Seneca was a Roman stoic philosopher and an important statesman during the reign of Nero. His letters give us some insight into the ideas circulating in Rome around the time of the apostles. Here, for example, is what Seneca has to say about religious observation and the quest for wisdom.
You are doing the finest possible thing and acting in your best interests if, as you say in your letter, you are persevering in your efforts to acquire a sound understanding. This is something it is foolish to pray for when you can win it from your own self. There is no need to raise our hands to heaven; there is no need to implore the temple warden to allow us close to the ear of some graven image, as though this increased the chances of our being heard. (Letter XLI)
At first it appears that Seneca is advocating pure humanism. “The truth is within you… etc.” But when we read further, it becomes less clear cut than that. Seneca argues for the futility of religion but nevertheless maintains that a man cannot be good without God.
God is near you, is with you, is inside you. Yes, Lucilius, there resides within us a divine spirit, which guards us and watches us in the evil and the good we do. As we treat him, so will he treat us. No man, indeed, is good without God – is any one capable of rising above fortune unless he has help from God? He it is that prompts us to noble and exalted endeavors. In each and every good man, “A god (what god we are uncertain) dwells.” (quotation from Virgil, Aeneid, VIII)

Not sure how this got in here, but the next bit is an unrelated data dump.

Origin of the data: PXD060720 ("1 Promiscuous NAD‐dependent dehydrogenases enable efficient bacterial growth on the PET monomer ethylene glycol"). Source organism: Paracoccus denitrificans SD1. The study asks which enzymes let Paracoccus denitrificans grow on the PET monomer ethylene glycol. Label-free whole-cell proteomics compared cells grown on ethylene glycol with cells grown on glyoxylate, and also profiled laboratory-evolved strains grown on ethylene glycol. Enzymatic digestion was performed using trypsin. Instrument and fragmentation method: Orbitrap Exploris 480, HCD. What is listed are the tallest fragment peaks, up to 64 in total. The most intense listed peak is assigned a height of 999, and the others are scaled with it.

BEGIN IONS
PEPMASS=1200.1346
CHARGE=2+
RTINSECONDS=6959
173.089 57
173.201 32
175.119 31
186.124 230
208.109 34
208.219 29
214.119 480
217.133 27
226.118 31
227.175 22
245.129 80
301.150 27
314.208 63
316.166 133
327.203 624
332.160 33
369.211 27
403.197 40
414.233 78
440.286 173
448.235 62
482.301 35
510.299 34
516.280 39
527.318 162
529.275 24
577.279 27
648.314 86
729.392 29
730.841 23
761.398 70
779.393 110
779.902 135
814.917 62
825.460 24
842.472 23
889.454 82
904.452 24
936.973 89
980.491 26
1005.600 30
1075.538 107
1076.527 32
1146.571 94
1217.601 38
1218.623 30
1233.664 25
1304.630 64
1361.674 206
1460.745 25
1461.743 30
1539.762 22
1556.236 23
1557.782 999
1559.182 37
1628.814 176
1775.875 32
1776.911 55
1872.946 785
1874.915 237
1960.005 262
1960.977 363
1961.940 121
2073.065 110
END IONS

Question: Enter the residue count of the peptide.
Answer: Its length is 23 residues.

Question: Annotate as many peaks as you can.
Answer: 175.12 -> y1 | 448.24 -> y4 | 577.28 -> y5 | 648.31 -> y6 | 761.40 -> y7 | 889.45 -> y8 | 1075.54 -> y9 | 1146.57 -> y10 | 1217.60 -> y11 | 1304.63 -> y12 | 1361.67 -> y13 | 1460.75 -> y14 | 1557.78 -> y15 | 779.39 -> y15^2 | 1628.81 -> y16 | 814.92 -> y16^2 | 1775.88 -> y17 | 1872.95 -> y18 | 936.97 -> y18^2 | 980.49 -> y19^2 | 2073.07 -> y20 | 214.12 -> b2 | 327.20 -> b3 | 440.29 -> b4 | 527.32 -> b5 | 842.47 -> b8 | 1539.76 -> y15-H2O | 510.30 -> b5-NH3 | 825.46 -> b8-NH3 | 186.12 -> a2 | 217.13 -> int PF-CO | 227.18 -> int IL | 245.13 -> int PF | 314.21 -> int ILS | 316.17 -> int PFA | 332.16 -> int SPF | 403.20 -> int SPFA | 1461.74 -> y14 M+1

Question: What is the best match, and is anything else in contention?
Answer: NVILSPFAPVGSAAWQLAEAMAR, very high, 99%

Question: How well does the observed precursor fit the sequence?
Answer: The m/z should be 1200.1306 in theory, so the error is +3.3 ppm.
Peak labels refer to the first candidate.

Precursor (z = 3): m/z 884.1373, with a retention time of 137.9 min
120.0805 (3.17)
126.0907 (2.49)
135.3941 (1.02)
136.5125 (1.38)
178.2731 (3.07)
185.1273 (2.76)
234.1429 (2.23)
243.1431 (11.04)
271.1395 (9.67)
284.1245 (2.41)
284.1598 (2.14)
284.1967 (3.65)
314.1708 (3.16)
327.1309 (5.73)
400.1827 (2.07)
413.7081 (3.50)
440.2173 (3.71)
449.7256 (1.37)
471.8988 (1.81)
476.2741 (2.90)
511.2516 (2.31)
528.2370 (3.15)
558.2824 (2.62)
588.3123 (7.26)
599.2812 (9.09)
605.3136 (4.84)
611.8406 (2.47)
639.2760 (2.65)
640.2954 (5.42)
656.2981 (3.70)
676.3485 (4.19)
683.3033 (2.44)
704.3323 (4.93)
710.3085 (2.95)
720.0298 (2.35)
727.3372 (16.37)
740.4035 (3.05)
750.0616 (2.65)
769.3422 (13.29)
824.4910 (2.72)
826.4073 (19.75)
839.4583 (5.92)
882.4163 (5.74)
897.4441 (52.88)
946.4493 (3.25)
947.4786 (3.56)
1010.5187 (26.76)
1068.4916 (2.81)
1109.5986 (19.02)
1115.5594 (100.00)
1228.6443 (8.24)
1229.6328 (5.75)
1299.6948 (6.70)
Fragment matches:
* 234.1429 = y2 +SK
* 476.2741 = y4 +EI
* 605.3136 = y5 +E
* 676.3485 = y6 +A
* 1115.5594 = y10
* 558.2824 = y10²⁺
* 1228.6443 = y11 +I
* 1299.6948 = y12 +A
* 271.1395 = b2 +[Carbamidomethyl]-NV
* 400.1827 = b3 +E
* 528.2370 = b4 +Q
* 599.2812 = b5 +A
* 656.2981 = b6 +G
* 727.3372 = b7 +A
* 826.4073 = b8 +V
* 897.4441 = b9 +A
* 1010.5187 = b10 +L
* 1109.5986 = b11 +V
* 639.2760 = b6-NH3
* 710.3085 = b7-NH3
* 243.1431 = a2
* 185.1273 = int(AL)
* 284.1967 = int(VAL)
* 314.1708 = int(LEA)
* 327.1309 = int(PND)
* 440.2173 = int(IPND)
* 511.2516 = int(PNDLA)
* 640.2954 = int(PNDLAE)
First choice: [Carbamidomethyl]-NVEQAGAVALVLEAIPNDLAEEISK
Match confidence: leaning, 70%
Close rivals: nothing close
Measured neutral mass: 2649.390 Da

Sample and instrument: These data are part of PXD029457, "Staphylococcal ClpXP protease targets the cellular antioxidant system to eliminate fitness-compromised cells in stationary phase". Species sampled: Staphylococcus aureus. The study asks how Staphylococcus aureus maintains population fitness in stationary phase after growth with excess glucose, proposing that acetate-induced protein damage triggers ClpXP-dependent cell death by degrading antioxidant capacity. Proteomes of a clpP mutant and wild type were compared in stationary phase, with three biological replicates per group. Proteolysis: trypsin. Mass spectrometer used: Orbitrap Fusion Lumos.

If you have ever come on a dense wood of ancient trees that have risen to an exceptional height, shutting out all sight of the sky with one thick screen of branches upon another, the loftiness of the forest, the seclusion of the spot, your sense of wonderment at finding so deep and unbroken a gloom out of doors, will persuade you of the presence of a deity. (Letter XLI)
Is Seneca thinking of the deity as the Creator here? I am not sure. But what is certain is that Seneca sees evidence for the existence of a deity in the natural world. (Rom 1:19) Seneca also thinks of this deity as imminent. “God is near you, is with you, is inside of you.” The apostle Paul also emphasizes the nearness of God (Acts 17:27, cf. Rom 10: 7-8) but the dwelling of God’s Spirit is conditioned upon being made right with God through the Lord Jesus. I am not sure if Seneca conceives of God in this same personal way. That being said, Seneca does believe that God will judge us for the evil and the good that we do. Some of Seneca’s statements bear some resemblance to those of the apostle Paul. Some of the early church fathers maintained that Seneca corresponded with Paul which seems possible.